Chesterton tirelessly noted that we could look at a thing a millions times and never see what it truly is. How incredible and terrible would a snowy day be if seen through new eyes? Everything drowned in white, the ground as bright as the sun, everything stopped, everything muffled, as if the world were a bad-tempered child cleverly subdued and restrained with a fluffy white blanket. Indeed, when it snows our broken world receives a virginal purity it never deserved; it is graced with a covering of romance. Trees receive wedding dresses. Suburban houses – for the only time in their depressed lives – take on a new significance, even a sense of home. Our very-modern creations are buried under a gentle and powerful gift from heaven, and if we are lucky, are rendered incapacitated.
And everywhere people, children we never knew existed, old couples we thought had died years ago, coming out of their caves and homes, seeming to know the rituals and dogmas of a Snowy Day as innately as they do a Holy Day, and usually better. Children – in a solemn reverence unmatched – make snow angels and snowmen, imitating the Creator, snowballs and snow forts; idols and altars to the day. Adults shovel their walks, moving only the snow in their way, no more and no less, admiring the rest, carving pathways in the unexpected covering, trying to navigate a normal life in the midst of such a wonderful surprise. The whole religion of the snow day stands in stark contradiction to the secular description of man as mere animal. An animal may take it upon itself to build a snow-house out of necessity or a snowball on accident, but never a snowman for enjoyment or a snow angel on purpose. No animal would dare honor something as spontaneous as a snow day with something as ritualized as ritual.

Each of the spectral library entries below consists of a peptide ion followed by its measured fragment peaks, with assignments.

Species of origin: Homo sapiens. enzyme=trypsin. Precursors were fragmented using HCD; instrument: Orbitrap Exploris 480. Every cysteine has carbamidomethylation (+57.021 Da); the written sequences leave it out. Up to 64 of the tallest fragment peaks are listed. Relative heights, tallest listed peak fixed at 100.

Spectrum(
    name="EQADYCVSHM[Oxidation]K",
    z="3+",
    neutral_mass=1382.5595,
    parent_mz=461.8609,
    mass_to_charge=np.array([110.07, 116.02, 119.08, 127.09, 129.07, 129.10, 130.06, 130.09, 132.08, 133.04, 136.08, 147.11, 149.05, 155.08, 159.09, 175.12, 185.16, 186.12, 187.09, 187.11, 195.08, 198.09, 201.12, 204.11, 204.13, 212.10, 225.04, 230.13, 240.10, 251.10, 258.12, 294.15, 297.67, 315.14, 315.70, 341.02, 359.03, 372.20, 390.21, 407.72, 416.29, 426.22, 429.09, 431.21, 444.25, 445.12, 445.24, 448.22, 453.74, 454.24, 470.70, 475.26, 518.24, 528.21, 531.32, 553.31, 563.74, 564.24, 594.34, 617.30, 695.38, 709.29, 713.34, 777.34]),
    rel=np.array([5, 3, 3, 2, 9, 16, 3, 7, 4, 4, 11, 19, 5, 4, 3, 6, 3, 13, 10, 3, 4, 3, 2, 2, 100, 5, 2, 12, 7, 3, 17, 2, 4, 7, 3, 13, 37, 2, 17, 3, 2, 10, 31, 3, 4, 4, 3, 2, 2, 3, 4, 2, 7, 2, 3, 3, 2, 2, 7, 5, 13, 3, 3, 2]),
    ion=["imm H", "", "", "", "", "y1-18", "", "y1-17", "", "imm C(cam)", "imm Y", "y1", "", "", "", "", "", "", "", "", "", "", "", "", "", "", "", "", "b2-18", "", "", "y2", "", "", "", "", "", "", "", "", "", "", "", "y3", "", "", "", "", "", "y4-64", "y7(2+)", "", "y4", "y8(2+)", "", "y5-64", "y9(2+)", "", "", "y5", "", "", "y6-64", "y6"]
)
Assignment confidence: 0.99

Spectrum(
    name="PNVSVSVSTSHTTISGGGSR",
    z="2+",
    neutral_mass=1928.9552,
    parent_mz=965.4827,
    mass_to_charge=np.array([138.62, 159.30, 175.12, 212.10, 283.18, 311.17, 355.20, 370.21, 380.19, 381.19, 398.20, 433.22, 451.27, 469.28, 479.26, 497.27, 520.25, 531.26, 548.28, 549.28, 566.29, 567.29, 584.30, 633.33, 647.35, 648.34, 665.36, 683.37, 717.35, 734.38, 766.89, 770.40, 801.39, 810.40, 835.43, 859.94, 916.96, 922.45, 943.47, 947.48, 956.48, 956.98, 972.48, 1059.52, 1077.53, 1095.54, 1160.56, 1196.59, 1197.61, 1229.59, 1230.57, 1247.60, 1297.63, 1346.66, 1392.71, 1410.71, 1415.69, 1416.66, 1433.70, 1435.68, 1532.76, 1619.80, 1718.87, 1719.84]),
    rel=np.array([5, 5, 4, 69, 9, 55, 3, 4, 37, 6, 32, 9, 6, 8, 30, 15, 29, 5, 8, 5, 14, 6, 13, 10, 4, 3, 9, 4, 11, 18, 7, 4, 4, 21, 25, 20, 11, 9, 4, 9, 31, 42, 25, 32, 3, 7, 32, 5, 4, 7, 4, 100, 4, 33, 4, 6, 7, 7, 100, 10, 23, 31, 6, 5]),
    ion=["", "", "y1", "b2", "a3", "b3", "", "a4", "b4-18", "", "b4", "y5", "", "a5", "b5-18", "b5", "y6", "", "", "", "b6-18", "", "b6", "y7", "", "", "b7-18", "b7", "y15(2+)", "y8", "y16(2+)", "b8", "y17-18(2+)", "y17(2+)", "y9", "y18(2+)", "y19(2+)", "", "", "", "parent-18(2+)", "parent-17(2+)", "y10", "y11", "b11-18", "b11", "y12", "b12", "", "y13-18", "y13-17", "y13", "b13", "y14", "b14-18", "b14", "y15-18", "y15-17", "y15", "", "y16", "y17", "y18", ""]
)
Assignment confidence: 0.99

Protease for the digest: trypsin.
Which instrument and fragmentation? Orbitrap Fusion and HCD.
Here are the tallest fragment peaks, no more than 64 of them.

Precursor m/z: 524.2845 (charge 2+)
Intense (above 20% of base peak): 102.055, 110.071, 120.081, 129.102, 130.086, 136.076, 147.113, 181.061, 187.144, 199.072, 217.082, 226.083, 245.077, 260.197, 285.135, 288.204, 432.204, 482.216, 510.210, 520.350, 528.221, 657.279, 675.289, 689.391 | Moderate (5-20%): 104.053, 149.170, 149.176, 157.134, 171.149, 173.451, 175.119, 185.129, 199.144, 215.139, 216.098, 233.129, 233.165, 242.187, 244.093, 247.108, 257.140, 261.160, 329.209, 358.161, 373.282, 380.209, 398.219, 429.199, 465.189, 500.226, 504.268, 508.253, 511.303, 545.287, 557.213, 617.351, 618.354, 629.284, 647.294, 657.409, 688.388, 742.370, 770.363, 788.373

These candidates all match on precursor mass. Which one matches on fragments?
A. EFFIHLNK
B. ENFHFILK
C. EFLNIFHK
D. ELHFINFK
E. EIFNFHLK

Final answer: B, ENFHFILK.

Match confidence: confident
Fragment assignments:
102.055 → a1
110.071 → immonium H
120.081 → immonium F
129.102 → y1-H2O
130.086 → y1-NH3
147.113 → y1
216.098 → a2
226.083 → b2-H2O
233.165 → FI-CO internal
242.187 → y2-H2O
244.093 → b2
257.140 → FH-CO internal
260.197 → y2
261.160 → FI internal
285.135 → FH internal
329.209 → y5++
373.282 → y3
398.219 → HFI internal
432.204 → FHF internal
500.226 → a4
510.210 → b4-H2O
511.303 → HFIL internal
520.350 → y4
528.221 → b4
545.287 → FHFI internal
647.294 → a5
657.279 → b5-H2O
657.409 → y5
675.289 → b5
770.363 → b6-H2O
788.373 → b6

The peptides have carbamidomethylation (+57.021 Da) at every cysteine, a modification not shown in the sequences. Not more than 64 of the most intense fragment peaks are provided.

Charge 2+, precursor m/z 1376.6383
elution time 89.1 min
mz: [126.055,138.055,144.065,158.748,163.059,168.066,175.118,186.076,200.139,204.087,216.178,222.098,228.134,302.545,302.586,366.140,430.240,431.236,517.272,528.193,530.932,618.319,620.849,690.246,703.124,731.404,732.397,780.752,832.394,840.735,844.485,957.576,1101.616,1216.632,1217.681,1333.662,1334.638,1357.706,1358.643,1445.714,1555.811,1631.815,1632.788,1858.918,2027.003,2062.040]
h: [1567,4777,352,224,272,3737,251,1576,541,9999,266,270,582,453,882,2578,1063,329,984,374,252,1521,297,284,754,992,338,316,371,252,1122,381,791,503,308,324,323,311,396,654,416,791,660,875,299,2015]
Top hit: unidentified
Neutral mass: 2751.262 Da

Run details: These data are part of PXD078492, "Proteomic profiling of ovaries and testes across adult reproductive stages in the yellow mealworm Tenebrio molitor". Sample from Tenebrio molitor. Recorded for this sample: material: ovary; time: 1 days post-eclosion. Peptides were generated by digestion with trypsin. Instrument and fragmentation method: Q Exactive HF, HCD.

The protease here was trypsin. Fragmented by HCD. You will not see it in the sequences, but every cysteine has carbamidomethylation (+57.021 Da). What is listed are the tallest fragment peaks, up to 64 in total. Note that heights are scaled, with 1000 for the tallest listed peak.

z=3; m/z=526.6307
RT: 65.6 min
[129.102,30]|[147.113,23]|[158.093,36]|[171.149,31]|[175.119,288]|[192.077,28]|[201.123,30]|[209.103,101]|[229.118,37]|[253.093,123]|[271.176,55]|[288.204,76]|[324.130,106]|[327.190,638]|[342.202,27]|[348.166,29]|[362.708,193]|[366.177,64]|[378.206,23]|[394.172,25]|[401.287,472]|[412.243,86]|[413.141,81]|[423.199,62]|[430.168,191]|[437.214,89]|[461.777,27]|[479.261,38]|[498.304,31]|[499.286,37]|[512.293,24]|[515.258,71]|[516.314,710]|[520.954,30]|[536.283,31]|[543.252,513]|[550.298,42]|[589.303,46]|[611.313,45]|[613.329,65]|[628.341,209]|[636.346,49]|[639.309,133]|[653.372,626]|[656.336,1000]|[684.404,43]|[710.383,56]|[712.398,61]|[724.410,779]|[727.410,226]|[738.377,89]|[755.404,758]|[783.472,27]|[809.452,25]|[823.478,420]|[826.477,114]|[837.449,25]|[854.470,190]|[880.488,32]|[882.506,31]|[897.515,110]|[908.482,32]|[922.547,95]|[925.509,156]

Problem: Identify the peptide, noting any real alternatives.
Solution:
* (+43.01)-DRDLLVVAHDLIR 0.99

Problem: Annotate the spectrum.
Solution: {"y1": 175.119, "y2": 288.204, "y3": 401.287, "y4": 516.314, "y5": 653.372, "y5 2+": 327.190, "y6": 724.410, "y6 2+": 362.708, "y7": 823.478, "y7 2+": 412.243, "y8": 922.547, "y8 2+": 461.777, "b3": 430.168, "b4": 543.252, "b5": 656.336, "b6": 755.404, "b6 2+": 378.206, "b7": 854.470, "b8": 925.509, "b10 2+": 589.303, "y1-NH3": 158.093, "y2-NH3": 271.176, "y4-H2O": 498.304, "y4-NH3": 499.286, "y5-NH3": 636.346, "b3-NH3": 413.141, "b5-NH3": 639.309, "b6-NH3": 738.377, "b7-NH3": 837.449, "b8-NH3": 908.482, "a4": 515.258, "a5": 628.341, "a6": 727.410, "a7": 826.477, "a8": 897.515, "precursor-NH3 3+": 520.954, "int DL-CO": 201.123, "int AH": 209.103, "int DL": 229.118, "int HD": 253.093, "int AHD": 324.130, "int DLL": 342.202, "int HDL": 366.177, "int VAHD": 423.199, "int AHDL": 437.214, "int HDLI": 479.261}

Praise God for snow, unexpected grace, covering forgiveness! We ourselves are glorified; cheeks flush, eyes shine, girls my age look even prettier than they already manage to be. And it is here, in close, I mention the greatest part about Snowy Days; everyone bows. People over shovels full of snow, trees with limbs sagging under freezing weight, cars pressed down to the road; everyone bows, even if only to keep such an unexpected blessing out of their eyes.